What do people believe about angels? When you imagine these heavenly beings, images of wings, halos, and cherubic babies likely fill your mind. That's what we most often see when angels are depicted in artwork. These images of angels have become so common they're generally accepted as biblical "truths," despite the lack of evidence to support such characterizations.
In truth, many of the most popular beliefs about angels are nowhere to be found in the Bible, similar to beliefs about hell. Myths about angels dominate our collective consciousness, but angel facts from the Bible tell a very different story. Instead of ethereal, graceful, innocent spirits with wings and flowing robes, angels are often described as either fearsome or entirely normal beings.
Facts about angels are very different from our romantic notions. Biblical descriptions fail to align with our expectations, and a close examination of angelic beings in the Bible clears up popular beliefs that are based on conjecture rather than biblical truth.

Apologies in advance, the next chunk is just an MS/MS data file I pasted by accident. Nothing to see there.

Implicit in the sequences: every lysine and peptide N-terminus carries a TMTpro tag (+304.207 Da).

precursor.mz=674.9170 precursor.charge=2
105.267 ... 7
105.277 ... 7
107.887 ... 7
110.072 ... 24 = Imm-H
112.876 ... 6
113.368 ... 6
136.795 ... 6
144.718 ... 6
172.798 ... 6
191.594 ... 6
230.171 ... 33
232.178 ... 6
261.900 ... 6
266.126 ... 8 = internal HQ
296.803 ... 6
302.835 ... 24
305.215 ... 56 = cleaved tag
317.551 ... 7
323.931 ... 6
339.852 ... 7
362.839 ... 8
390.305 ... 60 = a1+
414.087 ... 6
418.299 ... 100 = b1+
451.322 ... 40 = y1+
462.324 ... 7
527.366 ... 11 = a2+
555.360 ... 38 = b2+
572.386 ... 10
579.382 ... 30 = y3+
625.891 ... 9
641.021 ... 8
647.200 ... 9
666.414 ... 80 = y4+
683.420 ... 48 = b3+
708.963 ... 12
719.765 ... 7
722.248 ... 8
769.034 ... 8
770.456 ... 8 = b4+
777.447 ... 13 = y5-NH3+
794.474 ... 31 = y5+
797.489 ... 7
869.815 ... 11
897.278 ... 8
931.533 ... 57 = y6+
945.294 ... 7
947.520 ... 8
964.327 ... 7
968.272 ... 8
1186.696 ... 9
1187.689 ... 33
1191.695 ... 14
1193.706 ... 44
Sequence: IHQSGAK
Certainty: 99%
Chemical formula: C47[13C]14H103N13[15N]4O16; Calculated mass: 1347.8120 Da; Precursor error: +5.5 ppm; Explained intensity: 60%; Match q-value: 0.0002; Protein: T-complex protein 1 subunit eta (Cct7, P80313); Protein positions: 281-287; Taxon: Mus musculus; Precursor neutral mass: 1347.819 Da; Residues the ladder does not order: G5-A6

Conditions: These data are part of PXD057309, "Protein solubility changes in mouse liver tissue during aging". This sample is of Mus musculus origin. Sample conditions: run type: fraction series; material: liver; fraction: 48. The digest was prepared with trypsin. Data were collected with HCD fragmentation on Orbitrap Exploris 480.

All Angels Have Wings
Not all angels in the Bible have wings. Some angels even appear as normal humans, with no distinguishing features. In Genesis 18 and 19, three men visit Abraham and Sarah. Although their appearance is normal, Abraham recognizes the men as angels who reveal the intended destruction of Sodom and Gomorrah.
Later, in Hebrews 13:2, the Bible makes it clear angels can be anyone: "Do not forget to show hospitality to strangers, for by so doing some people have shown hospitality to angels without knowing it."
The myth that all angels have wings most likely stems from artistic depictions. During the early days of the church, angels were drawn and painted similar to humans in form. During the fourth century, artists began to distinguish the heavenly creatures by providing wings, connecting the angels to their mission as messengers.
The change was likely linked to the spiritual significance of birds, which were often used as messengers. Angels, described as true messengers of God, earned their wings as a natural artistic addition.